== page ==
The first drilling activity in the Pinedale area was in 1939. In 1971 the area became widely recognized as a proposed site of an experimental subsurface nuclear stimulation, but the event never occurred. The field was dormant until the successful application of similar drilling and completion techniques in nearby Jonah Field revitalized the area. Recent acquisition of 3D seismic over the anticline has generated an improved image of the feature and will allow optimization of development drilling. Estimates vary, but up to 500 wells may be drilled on the anticline when it is fully developed.



Harvey DuChene
Miller, Dyer, & Co.

Many caves in the Guadalupe Mountains of New Mexico and west Texas contain sulfates, clays and other minerals that are byproducts of the dissolution of limestone by sulfuric acid. Guadalupe caves such as Carlsbad Cavern and Lechuguilla Cave also contain enigmatic mineral formations with shapes that suggest that they were formed by, or nucleated around, filamentous or colonial bacteria. However, the processes that formed Guadalupe caves ceased about 4 Ma, and the characteristics of these possible life forms are unknown. To test the hypotheses that life existed in these caves while they were forming, several modern sulfur caves were studied. These include the Kane Caves of Wyoming, Cueva de Villa Luz in Mexico, the Frasassi Caves of central Italy, and Movile Cave in Romania. These caves are being formed today by the action of sulfuric acid on limestone. In addition, they support a remarkable abundance of life forms, including microbes that thrive in total darkness in low-pH environments and in an atmosphere filled with toxic gases. The life forms in these extreme environments attracted the attention of scientists who see them as possible analogs for life elsewhere in the universe.


December 2002 – Presidental Address


Eric Nelson
Colorado School of Mines

New Zealand is a geologically fascinating and beautifully scenic land that is not only tectonically very active, but also serves to illustrate many of the geological processes involved in mountain building. In 2000-2001 I was fortunate to spend a sabbatical year on South Island and to study some of these processes. I will report on the general tectonics of New Zealand and will focus on river piracy that has resulted from crustal shortening adjacent to an active plate boundary. New Zealand started its rock life as part of Gondwanaland, snuggled up against Australia and Antarctica. Cretaceous rifting relieved it of this burden and produced a passive continental margin on the east coast that has been somewhat creaky ever since; 20-10 million year old volcanoes are still exposed along this coast. Subsequently, New Zealand took the form of microplates which jostled about and finally slid past one another as New Zealand evolved from being home to a transform plate boundary to an oblique collisional plate boundary, the Alpine fault. As along the San Andreas plate boundary in California, strain is distributed for at least 220 km into the plate and is expressed as faults and folds. The Alpine fault transitions into a diffuse southwest-vergent subduction zone to the south (Puysegur trench), and it splays to the northeast into a broad zone of oblique wrench faults before changing to a northeast-vergent subduction zone (Hikurangi trough) along the east coast of North Island. North Island today contains an extensional back arc region with beautiful stratovolcanoes and geothermal springs known to be modern, active mineralizing systems.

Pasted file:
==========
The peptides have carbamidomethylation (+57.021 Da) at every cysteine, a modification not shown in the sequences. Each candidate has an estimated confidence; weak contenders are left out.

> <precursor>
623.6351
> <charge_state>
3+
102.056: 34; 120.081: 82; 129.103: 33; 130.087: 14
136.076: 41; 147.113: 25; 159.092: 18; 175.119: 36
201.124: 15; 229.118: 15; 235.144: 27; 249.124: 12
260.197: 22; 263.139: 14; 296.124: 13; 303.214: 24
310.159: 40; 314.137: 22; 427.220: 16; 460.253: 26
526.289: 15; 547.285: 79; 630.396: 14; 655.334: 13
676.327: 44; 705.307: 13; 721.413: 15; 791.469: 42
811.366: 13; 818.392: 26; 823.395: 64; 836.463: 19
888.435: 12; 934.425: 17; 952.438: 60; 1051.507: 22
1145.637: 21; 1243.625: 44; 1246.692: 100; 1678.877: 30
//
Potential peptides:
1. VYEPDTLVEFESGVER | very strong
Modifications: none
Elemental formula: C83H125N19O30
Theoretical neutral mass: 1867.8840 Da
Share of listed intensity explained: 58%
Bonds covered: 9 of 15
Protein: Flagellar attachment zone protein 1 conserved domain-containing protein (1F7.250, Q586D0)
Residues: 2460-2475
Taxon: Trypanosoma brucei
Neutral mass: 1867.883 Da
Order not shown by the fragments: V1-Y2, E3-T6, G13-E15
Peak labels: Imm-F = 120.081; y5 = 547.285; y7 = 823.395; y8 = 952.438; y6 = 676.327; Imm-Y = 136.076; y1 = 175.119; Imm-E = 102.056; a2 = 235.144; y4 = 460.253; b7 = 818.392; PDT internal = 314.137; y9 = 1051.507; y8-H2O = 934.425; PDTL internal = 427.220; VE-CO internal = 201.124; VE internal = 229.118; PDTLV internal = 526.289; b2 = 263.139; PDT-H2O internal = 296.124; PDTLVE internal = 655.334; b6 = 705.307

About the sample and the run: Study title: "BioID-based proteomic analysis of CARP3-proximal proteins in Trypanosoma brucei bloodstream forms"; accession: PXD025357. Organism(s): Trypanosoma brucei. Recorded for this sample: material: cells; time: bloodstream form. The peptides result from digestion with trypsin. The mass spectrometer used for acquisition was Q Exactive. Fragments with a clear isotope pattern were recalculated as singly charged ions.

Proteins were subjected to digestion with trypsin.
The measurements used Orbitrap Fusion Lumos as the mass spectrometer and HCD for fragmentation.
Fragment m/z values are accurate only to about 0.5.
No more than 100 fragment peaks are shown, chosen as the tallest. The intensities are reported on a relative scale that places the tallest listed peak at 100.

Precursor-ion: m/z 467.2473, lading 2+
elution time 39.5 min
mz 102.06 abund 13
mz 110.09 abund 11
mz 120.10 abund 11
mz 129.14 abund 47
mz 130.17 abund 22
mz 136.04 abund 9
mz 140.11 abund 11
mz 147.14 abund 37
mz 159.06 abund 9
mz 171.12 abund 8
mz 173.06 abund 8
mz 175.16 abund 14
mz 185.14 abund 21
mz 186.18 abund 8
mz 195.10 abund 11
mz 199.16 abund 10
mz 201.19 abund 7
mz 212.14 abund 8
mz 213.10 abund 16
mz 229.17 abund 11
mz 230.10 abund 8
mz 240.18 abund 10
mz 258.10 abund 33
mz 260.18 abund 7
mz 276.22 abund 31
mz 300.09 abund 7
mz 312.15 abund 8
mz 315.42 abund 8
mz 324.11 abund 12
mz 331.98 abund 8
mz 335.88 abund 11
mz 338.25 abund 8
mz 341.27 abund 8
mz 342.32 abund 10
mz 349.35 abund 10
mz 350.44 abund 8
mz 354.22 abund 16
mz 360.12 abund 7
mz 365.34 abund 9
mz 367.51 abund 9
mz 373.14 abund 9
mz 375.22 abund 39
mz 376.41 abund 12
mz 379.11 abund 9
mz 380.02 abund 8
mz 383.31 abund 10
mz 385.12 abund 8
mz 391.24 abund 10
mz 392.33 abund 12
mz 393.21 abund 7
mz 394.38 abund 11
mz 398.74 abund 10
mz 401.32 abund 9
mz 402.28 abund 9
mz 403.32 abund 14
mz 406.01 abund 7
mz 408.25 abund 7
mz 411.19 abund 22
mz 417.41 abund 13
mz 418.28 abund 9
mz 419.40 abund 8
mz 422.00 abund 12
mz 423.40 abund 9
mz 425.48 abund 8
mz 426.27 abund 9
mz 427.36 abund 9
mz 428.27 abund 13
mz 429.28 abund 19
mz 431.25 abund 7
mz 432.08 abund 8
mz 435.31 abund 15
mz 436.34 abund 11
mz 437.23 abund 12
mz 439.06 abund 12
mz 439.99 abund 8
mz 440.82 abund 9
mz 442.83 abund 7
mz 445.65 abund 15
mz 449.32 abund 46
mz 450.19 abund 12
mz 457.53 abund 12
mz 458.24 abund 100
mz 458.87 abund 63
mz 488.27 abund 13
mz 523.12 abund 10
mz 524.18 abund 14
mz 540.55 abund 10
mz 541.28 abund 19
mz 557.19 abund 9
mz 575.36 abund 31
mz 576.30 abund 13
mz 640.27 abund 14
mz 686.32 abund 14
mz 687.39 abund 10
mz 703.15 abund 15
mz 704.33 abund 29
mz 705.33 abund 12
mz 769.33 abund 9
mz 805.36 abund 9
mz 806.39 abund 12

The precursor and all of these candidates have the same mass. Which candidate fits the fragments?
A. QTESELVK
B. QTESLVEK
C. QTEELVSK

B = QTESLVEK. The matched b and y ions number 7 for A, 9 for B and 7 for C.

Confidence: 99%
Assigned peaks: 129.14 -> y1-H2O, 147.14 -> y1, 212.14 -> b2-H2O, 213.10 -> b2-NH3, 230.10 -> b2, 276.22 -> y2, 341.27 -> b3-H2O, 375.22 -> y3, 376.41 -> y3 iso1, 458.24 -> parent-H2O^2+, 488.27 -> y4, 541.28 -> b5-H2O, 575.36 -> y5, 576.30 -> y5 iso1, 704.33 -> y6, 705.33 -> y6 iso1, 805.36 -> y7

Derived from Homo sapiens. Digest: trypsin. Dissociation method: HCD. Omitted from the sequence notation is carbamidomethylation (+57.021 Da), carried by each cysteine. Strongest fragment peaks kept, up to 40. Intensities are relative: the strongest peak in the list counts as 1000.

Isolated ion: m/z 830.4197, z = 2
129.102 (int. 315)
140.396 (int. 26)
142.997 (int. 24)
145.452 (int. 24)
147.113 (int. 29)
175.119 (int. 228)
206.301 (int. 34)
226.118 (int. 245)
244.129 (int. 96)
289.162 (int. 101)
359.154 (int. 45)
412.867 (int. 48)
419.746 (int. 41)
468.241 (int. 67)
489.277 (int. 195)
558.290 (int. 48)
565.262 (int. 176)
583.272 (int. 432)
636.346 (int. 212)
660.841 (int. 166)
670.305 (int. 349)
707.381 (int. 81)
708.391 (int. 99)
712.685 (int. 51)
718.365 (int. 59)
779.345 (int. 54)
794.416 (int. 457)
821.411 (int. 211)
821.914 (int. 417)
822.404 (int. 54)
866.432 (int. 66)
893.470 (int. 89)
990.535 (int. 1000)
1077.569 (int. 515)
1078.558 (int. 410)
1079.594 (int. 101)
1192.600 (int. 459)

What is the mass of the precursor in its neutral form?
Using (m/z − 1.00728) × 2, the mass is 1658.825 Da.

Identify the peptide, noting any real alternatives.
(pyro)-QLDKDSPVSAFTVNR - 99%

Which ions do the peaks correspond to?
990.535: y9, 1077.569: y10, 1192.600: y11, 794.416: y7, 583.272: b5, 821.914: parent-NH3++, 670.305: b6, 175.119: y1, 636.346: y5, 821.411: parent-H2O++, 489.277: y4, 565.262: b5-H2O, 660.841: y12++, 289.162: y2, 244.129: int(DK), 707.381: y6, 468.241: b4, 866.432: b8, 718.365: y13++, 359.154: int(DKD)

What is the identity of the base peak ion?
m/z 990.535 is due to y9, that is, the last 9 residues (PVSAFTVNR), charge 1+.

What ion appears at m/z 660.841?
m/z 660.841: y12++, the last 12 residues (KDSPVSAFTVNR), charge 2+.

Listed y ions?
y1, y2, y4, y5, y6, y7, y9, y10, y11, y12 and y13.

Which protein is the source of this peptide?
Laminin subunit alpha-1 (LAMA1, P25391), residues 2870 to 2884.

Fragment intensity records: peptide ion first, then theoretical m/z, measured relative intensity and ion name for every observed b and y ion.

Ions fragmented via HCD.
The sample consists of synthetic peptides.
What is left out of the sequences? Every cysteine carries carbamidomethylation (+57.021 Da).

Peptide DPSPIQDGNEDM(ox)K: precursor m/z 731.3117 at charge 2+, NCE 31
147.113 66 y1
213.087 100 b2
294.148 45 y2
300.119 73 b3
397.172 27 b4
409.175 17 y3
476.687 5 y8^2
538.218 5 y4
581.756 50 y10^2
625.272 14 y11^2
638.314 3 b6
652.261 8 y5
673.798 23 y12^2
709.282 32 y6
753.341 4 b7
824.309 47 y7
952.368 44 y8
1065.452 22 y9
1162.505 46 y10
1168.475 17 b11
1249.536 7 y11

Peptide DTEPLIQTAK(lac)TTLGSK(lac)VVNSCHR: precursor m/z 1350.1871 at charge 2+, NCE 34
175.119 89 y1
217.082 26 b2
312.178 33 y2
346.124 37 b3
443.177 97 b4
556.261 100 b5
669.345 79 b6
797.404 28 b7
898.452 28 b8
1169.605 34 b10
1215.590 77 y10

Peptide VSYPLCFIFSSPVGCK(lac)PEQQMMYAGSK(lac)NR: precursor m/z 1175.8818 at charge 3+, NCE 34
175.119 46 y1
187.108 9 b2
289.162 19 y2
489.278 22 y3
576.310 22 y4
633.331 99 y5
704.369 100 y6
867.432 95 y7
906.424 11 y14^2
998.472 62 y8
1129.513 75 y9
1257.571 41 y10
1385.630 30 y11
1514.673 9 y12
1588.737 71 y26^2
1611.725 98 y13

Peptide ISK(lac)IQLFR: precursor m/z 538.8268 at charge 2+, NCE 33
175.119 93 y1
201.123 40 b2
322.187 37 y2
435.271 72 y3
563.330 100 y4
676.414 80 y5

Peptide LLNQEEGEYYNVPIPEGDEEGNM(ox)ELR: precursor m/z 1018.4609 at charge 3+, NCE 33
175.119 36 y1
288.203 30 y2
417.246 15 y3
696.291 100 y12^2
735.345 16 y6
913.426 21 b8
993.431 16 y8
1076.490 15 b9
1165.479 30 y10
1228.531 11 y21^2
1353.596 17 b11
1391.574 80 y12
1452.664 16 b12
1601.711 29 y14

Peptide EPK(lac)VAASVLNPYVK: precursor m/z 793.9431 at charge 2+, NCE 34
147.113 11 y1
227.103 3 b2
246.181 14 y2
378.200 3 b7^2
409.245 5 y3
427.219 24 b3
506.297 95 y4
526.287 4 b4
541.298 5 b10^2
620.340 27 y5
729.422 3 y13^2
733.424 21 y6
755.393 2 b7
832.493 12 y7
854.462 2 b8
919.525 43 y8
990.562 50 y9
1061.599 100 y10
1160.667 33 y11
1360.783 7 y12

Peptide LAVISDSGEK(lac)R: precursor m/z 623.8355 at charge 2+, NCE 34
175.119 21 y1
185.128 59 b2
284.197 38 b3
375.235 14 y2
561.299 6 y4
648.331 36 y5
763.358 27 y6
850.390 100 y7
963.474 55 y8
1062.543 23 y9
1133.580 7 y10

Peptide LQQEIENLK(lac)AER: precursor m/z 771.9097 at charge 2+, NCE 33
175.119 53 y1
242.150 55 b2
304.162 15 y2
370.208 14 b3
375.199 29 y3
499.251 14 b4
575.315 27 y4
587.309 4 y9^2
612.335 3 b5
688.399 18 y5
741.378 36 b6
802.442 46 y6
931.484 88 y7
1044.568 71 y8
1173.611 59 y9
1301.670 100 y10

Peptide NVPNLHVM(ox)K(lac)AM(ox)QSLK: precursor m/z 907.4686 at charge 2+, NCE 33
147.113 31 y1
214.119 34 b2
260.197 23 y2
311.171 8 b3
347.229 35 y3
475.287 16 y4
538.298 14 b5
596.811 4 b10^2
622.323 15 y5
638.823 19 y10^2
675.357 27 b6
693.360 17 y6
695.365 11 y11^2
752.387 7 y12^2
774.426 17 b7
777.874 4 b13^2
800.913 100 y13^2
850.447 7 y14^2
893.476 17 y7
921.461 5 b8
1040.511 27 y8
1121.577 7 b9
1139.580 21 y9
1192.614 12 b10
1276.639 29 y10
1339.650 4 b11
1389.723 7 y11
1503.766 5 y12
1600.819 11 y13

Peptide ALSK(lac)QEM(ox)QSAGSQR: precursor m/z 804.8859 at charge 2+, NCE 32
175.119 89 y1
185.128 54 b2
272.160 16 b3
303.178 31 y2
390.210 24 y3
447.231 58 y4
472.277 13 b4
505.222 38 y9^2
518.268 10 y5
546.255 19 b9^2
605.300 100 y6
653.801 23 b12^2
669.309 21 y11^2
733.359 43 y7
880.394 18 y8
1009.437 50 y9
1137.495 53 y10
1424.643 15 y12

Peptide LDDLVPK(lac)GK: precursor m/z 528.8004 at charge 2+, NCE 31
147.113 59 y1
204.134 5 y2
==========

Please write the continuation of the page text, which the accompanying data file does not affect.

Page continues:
The Alpine fault is an obliquely convergent plate boundary and shows ~480 km of dextral offset and up to 25 km of vertical separation since the Miocene. The convergent component is illustrated by the 4 km-high Mt. Cook, and by impressive exposures of mylonitic garnet amphibolite thrust over Recent gravels. The Main Divide region of the Southern Alps is being progressively shortened in response to the convergent component of plate motion, and the rocks of the Main Divide region are being transported westwards towards the plate boundary. This lateral migration of the continental divide has resulted in a jog in the otherwise linear divide, and in the capture of south-flowing streams, which became west-flowing streams. The region of the divide jog was localized in a zone of cross faulting, along which hydrothermal fluid flow concentrated, forming quartz-carbonate-(± Au) veins. These and other vein systems in the Southern Alps show that metamorphic dewatering in an evolving orogen contributes to the precious-metal budget of such tectonic regimes, including some of the Au placers to the east.